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Sarah Maldoror’s Sambizanga is recognized as one of the first feature films made in Africa by a female director. The beautifully filmed scenes follow the journey of a woman and her child after her activist husband has disappeared as a political prisoner. Though ostensibly a fiction narrative, the film was made in direct collaboration with members of the Popular Movement for the Liberation of Angola (including Maldoror’s husband Mário Pinto de Andradea). Created in the weeks before Angola’s war for independence from Portugal, Sambizanga stands as a vital document of Black resistance against colonial occupation. 1972, Angola/France, 16mm transferred to DCP, in Portuguese with English subtitles, 102 min. Content advisory: scenes of violence.
This restoration is part of the African Film Heritage Project, an initiative created by the Film Foundation’s World Cinema Project, the FEPACI, and UNESCO, in collaboration with the Cineteca di Bologna, to help locate, restore, and disseminate African cinema.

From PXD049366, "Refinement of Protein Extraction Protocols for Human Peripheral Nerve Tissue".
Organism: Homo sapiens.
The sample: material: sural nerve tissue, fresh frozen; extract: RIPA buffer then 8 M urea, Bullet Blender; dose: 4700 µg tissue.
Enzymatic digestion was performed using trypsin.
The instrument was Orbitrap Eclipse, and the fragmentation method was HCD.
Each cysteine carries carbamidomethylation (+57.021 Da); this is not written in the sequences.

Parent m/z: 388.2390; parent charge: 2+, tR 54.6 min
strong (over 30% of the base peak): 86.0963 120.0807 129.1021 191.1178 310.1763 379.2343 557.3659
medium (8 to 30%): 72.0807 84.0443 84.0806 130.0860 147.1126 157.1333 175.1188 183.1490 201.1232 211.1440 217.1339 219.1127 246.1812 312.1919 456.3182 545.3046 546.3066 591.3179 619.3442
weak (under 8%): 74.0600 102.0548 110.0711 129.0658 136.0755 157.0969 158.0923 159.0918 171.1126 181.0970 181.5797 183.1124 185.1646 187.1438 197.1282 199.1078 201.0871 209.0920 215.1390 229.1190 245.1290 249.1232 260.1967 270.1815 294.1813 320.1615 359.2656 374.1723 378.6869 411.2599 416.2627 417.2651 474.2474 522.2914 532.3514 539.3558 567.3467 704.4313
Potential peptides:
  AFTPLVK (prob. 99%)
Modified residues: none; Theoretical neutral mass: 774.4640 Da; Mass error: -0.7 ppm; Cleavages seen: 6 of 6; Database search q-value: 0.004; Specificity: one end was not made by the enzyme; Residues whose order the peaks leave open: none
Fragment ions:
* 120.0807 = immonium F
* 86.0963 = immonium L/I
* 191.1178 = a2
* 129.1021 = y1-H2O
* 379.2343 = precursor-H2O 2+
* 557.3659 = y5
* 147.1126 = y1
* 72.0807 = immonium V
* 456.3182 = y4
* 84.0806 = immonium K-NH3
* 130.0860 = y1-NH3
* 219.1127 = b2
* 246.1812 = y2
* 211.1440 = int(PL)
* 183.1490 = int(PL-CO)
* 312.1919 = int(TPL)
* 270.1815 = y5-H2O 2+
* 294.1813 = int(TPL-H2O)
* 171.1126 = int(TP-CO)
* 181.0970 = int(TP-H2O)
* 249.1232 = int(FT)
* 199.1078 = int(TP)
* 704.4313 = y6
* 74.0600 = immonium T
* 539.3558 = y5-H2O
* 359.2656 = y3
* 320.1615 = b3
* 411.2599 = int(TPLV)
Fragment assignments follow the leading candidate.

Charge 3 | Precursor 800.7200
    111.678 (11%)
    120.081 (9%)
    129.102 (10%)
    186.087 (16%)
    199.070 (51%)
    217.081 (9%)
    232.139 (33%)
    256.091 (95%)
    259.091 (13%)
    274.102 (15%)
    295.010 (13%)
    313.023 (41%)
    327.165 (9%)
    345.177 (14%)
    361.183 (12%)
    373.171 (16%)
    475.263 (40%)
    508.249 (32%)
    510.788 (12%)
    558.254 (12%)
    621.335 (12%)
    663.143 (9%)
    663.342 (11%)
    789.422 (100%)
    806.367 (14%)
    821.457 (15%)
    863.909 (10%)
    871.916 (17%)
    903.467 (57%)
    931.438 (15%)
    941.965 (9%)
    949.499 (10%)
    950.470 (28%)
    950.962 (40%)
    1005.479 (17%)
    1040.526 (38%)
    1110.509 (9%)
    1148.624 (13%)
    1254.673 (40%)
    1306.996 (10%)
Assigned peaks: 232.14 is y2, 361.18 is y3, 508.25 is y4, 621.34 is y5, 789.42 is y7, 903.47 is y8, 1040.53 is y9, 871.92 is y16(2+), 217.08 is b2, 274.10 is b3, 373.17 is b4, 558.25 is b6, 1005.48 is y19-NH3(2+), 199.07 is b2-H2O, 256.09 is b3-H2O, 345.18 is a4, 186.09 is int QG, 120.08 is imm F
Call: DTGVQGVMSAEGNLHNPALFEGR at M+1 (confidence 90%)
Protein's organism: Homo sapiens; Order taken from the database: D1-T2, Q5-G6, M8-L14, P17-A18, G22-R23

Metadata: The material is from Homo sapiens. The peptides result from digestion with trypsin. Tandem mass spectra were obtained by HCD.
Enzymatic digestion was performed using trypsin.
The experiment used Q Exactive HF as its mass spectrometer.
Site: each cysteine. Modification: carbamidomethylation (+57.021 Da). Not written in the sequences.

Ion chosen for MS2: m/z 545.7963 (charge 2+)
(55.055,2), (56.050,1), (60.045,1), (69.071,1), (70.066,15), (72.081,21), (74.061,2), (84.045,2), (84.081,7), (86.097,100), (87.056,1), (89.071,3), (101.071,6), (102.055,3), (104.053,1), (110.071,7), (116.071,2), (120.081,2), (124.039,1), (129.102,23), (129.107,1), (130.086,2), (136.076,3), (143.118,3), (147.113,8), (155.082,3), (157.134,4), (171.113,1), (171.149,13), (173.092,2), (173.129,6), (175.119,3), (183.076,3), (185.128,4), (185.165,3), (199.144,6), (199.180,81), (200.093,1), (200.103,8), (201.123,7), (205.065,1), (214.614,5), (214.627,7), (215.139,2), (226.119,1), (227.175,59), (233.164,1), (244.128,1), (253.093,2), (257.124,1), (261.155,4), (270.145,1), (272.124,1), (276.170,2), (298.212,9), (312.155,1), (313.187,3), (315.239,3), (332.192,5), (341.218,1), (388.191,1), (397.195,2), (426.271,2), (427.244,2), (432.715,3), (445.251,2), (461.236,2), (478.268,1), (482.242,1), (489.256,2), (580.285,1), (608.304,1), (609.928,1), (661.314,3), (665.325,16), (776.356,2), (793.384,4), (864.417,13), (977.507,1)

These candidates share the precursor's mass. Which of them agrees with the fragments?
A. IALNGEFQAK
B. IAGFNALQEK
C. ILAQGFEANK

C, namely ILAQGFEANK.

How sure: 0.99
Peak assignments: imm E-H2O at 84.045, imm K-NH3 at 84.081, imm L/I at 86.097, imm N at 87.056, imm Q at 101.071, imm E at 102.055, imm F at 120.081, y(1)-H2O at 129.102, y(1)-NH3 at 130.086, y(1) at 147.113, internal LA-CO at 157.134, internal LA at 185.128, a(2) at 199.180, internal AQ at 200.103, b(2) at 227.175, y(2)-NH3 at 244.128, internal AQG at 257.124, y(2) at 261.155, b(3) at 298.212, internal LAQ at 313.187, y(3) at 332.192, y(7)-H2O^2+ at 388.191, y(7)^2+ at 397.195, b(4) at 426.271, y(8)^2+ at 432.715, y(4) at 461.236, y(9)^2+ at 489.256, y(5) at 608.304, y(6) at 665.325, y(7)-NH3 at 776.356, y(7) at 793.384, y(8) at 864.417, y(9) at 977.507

Preshow playlist in the Cinema organized by the Otolith Group.
Students attend for free on Friday.
About the Director
Sarah Maldoror (1929–2020) was a revolutionary filmmaker of the African diaspora, born in southwestern France to parents of Guadeloupean and French descent. The artist co-founded Les Griots, France’s first Black theater troupe, in 1956. In the early 1960s she went to Moscow to study film, where Ousmane Sembène was one of her contemporaries. Maldoror moved to Algeria with activist writer Mário Pinto de Andrade and worked as assistant director on revolutionary films including Gillo Pontecorvo’s The Battle of Algiers (1966). Maldoror’s first film was set in Angola featuring mostly activists in Angola’s fight for independence from Portugal. Maldoror made 42 films combining anti-colonialist politics with her love of music and poetry.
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